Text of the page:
By contrast, the disclosure statement prepared by Union Savings Association describes the annual percentage rate and monthly installment payments in fixed terms only, and does not disclose or refer to the variable interest rate feature of the note, or the impact of the variable interest rate on monthly installments. Nor does the disclosure statement refer to the cognovit provision.

On or about October 29, 1982, Appellee TransOhio Savings notified the Joneses that it was raising the loan's interest rate one per cent (1%) per annum from seven per cent (7%) to eight per cent (8%). Apparently at this time the Joneses first discovered that their disclosure statement was inaccurate and misleading. Some two weeks thereafter, on November 12, 1982, Appellants Richard and Donna Jones filed a class action pursuant to Rule 23 of the Federal Rules of Civil Procedure in the United States District Court for the Northern District of Ohio, on behalf of themselves and an entire class of approximately fourteen hundred (1400) persons similarly situated who are the obligors on approximately seven hundred (700) mortgage notes. Jurisdiction was based on 15 U.S.C. § 1640(e), and 28 U.S.C. § 1337(a), which provide in relevant part, respectively, as follows:

(e) Any action under this section may be brought in in any United States district court, or in any other court of competent jurisdiction, within one year from the date of the occurrence of the violation.


(a) The district courts shall have original jurisdiction of any civil action or proceeding arising under any Act of Congress regulating commerce....

The complaint alleged that concealment of the variable interest rate provision and the note by Appellee and its assignor was fraudulent, and was detrimentally relied upon by Appellants.1 Relief sought included damages and a permanent injunction to prevent Appellee from raising Appellants' mortgage interest rates.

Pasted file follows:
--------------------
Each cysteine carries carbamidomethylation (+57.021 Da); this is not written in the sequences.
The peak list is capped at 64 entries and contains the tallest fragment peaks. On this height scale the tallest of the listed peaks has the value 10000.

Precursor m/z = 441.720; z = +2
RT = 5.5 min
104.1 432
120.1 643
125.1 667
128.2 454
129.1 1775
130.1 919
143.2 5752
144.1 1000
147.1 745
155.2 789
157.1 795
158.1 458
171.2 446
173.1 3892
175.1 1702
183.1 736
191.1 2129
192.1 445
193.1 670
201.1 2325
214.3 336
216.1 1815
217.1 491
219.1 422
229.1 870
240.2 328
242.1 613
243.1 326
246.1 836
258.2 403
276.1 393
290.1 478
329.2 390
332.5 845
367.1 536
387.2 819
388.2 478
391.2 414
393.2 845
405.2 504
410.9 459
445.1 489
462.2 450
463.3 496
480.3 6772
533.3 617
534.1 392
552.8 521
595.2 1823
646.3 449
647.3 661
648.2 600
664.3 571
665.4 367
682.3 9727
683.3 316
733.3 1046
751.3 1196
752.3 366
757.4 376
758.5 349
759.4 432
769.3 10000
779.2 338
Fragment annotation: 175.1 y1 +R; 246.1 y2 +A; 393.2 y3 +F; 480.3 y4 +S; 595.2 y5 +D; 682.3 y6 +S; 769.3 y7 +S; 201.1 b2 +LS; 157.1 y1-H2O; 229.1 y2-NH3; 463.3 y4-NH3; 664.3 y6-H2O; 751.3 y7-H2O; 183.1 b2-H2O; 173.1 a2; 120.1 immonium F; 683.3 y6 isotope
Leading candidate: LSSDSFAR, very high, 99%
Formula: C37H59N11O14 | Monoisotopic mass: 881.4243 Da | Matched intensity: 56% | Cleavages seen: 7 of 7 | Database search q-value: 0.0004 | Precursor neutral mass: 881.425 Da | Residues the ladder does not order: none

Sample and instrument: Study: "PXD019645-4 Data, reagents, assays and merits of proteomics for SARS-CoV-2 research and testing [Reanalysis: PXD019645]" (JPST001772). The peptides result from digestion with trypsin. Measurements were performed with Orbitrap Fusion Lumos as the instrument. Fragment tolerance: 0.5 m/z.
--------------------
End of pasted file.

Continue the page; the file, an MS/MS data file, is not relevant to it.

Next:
On December 9, 1982, TransOhio Savings Association filed a motion to dismiss the action pursuant to F.R.Civ.P. 12(b)(1) and 12(b)(6). In support of its motion, Appellee argued that the applicable one year statute of limitations in § 1640(e), supra, expired on June 14, 1972, and, therefore, that the district court lacked subject matter jurisdiction over the complaint, or in the alternative, that Appellants had stated a claim for which no relief could be granted. The district court granted Appellee's motion in a reported Memorandum of Opinion and Order dated July 1, 1983, 569 F.Supp. 1188, and it entered judgment thereon the same date dismissing the complaint. Although the district court found that the disclosure statement violated TILA and Regulation Z, supra, by omitting the variable interest provision, it nevertheless reluctantly concluded that dismissal of the complaint was mandated by Wachtel v. West, 476 F.2d 1062, 1065 (6th Cir.), cert. denied, 414 U.S. 874, 94 S.Ct. 161, 38 L.Ed.2d 114 (1973), in which this Court, with one judge dissenting, held that an action under 15 U.S.C. § 1640(e) for failure to make disclosures required by TILA must be brought within one year from the time when the lender and borrower originally contracted for the extension of credit, or at the latest, from when the parties performed their contract.